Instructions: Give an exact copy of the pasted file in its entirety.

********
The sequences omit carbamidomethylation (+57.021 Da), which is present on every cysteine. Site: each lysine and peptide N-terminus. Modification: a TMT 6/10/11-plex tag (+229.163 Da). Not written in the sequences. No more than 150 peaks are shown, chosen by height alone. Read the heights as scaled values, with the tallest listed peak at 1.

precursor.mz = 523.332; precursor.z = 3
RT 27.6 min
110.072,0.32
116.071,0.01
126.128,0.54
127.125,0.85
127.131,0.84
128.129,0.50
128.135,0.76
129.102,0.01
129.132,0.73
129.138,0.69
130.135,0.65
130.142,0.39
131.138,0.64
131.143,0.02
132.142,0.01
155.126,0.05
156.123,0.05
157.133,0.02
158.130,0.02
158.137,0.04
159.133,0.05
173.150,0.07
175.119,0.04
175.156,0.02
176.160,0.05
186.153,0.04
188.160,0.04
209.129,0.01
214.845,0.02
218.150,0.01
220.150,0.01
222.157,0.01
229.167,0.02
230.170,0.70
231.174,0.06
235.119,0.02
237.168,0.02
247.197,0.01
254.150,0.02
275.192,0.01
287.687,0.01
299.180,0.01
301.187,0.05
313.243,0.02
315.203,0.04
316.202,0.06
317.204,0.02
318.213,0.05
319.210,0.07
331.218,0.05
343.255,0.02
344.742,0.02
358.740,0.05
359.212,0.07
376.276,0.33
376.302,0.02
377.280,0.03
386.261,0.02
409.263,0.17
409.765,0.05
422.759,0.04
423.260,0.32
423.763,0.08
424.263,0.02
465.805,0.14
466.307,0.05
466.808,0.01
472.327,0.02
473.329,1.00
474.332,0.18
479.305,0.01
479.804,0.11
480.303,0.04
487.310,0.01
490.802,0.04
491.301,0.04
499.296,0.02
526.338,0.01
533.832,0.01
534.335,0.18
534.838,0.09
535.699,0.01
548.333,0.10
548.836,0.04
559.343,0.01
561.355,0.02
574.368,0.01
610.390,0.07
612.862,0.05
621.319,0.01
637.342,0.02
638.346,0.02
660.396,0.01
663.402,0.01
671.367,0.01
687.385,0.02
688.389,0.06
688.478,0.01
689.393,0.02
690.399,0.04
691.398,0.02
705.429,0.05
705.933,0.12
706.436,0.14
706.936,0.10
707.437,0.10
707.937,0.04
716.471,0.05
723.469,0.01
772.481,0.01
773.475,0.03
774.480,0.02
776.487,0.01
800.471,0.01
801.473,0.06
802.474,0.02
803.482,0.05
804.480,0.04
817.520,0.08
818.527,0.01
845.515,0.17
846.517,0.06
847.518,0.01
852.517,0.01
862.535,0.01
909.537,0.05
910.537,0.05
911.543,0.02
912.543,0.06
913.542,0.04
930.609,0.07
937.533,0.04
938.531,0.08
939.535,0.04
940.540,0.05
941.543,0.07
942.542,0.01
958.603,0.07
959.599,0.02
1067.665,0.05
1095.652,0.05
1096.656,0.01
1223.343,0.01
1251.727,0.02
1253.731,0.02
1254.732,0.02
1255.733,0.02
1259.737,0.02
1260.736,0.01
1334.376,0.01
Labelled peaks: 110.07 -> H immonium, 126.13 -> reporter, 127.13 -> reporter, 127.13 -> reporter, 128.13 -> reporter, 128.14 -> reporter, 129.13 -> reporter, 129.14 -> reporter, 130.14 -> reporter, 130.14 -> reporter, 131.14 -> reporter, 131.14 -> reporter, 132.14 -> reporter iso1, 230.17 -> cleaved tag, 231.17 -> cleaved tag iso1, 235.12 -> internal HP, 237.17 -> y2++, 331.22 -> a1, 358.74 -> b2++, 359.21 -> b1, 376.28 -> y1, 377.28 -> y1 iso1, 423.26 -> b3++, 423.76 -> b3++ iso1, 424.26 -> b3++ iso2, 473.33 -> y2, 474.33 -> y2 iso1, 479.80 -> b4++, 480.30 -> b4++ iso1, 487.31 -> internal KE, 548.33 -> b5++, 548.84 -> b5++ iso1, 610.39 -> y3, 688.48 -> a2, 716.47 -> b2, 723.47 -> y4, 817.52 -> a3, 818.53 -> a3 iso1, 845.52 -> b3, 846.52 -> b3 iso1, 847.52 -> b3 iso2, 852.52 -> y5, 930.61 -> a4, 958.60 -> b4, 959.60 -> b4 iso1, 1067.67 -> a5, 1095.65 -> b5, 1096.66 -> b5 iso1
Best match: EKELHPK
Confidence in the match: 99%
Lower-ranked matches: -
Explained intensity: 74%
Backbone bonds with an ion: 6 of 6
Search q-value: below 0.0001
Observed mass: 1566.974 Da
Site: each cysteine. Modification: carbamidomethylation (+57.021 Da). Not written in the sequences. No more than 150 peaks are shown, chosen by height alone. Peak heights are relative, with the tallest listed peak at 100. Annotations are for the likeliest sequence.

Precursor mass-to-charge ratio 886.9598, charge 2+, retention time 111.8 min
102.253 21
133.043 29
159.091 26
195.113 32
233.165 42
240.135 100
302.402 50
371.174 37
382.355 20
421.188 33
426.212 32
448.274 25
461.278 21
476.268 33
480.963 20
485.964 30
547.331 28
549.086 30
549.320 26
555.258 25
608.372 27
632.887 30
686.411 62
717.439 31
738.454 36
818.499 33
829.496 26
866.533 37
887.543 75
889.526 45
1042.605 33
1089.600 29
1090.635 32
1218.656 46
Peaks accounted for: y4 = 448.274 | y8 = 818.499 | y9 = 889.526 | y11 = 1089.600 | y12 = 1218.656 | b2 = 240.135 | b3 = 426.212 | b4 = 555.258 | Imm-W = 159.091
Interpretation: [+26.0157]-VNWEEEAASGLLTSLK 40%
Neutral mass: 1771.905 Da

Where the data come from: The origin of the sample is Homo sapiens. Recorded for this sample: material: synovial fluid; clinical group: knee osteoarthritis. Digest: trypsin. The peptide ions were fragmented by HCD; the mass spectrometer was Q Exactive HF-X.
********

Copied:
The sequences omit carbamidomethylation (+57.021 Da), which is present on every cysteine. Site: each lysine and peptide N-terminus. Modification: a TMT 6/10/11-plex tag (+229.163 Da). Not written in the sequences. No more than 150 peaks are shown, chosen by height alone. Read the heights as scaled values, with the tallest listed peak at 1.

precursor.mz = 523.332; precursor.z = 3
RT 27.6 min
110.072,0.32
116.071,0.01
126.128,0.54
127.125,0.85
127.131,0.84
128.129,0.50
128.135,0.76
129.102,0.01
129.132,0.73
129.138,0.69
130.135,0.65
130.142,0.39
131.138,0.64
131.143,0.02
132.142,0.01
155.126,0.05
156.123,0.05
157.133,0.02
158.130,0.02
158.137,0.04
159.133,0.05
173.150,0.07
175.119,0.04
175.156,0.02
176.160,0.05
186.153,0.04
188.160,0.04
209.129,0.01
214.845,0.02
218.150,0.01
220.150,0.01
222.157,0.01
229.167,0.02
230.170,0.70
231.174,0.06
235.119,0.02
237.168,0.02
247.197,0.01
254.150,0.02
275.192,0.01
287.687,0.01
299.180,0.01
301.187,0.05
313.243,0.02
315.203,0.04
316.202,0.06
317.204,0.02
318.213,0.05
319.210,0.07
331.218,0.05
343.255,0.02
344.742,0.02
358.740,0.05
359.212,0.07
376.276,0.33
376.302,0.02
377.280,0.03
386.261,0.02
409.263,0.17
409.765,0.05
422.759,0.04
423.260,0.32
423.763,0.08
424.263,0.02
465.805,0.14
466.307,0.05
466.808,0.01
472.327,0.02
473.329,1.00
474.332,0.18
479.305,0.01
479.804,0.11
480.303,0.04
487.310,0.01
490.802,0.04
491.301,0.04
499.296,0.02
526.338,0.01
533.832,0.01
534.335,0.18
534.838,0.09
535.699,0.01
548.333,0.10
548.836,0.04
559.343,0.01
561.355,0.02
574.368,0.01
610.390,0.07
612.862,0.05
621.319,0.01
637.342,0.02
638.346,0.02
660.396,0.01
663.402,0.01
671.367,0.01
687.385,0.02
688.389,0.06
688.478,0.01
689.393,0.02
690.399,0.04
691.398,0.02
705.429,0.05
705.933,0.12
706.436,0.14
706.936,0.10
707.437,0.10
707.937,0.04
716.471,0.05
723.469,0.01
772.481,0.01
773.475,0.03
774.480,0.02
776.487,0.01
800.471,0.01
801.473,0.06
802.474,0.02
803.482,0.05
804.480,0.04
817.520,0.08
818.527,0.01
845.515,0.17
846.517,0.06
847.518,0.01
852.517,0.01
862.535,0.01
909.537,0.05
910.537,0.05
911.543,0.02
912.543,0.06
913.542,0.04
930.609,0.07
937.533,0.04
938.531,0.08
939.535,0.04
940.540,0.05
941.543,0.07
942.542,0.01
958.603,0.07
959.599,0.02
1067.665,0.05
1095.652,0.05
1096.656,0.01
1223.343,0.01
1251.727,0.02
1253.731,0.02
1254.732,0.02
1255.733,0.02
1259.737,0.02
1260.736,0.01
1334.376,0.01
Labelled peaks: 110.07 -> H immonium, 126.13 -> reporter, 127.13 -> reporter, 127.13 -> reporter, 128.13 -> reporter, 128.14 -> reporter, 129.13 -> reporter, 129.14 -> reporter, 130.14 -> reporter, 130.14 -> reporter, 131.14 -> reporter, 131.14 -> reporter, 132.14 -> reporter iso1, 230.17 -> cleaved tag, 231.17 -> cleaved tag iso1, 235.12 -> internal HP, 237.17 -> y2++, 331.22 -> a1, 358.74 -> b2++, 359.21 -> b1, 376.28 -> y1, 377.28 -> y1 iso1, 423.26 -> b3++, 423.76 -> b3++ iso1, 424.26 -> b3++ iso2, 473.33 -> y2, 474.33 -> y2 iso1, 479.80 -> b4++, 480.30 -> b4++ iso1, 487.31 -> internal KE, 548.33 -> b5++, 548.84 -> b5++ iso1, 610.39 -> y3, 688.48 -> a2, 716.47 -> b2, 723.47 -> y4, 817.52 -> a3, 818.53 -> a3 iso1, 845.52 -> b3, 846.52 -> b3 iso1, 847.52 -> b3 iso2, 852.52 -> y5, 930.61 -> a4, 958.60 -> b4, 959.60 -> b4 iso1, 1067.67 -> a5, 1095.65 -> b5, 1096.66 -> b5 iso1
Best match: EKELHPK
Confidence in the match: 99%
Lower-ranked matches: -
Explained intensity: 74%
Backbone bonds with an ion: 6 of 6
Search q-value: below 0.0001
Observed mass: 1566.974 Da
Site: each cysteine. Modification: carbamidomethylation (+57.021 Da). Not written in the sequences. No more than 150 peaks are shown, chosen by height alone. Peak heights are relative, with the tallest listed peak at 100. Annotations are for the likeliest sequence.

Precursor mass-to-charge ratio 886.9598, charge 2+, retention time 111.8 min
102.253 21
133.043 29
159.091 26
195.113 32
233.165 42
240.135 100
302.402 50
371.174 37
382.355 20
421.188 33
426.212 32
448.274 25
461.278 21
476.268 33
480.963 20
485.964 30
547.331 28
549.086 30
549.320 26
555.258 25
608.372 27
632.887 30
686.411 62
717.439 31
738.454 36
818.499 33
829.496 26
866.533 37
887.543 75
889.526 45
1042.605 33
1089.600 29
1090.635 32
1218.656 46
Peaks accounted for: y4 = 448.274 | y8 = 818.499 | y9 = 889.526 | y11 = 1089.600 | y12 = 1218.656 | b2 = 240.135 | b3 = 426.212 | b4 = 555.258 | Imm-W = 159.091
Interpretation: [+26.0157]-VNWEEEAASGLLTSLK 40%
Neutral mass: 1771.905 Da

Where the data come from: The origin of the sample is Homo sapiens. Recorded for this sample: material: synovial fluid; clinical group: knee osteoarthritis. Digest: trypsin. The peptide ions were fragmented by HCD; the mass spectrometer was Q Exactive HF-X.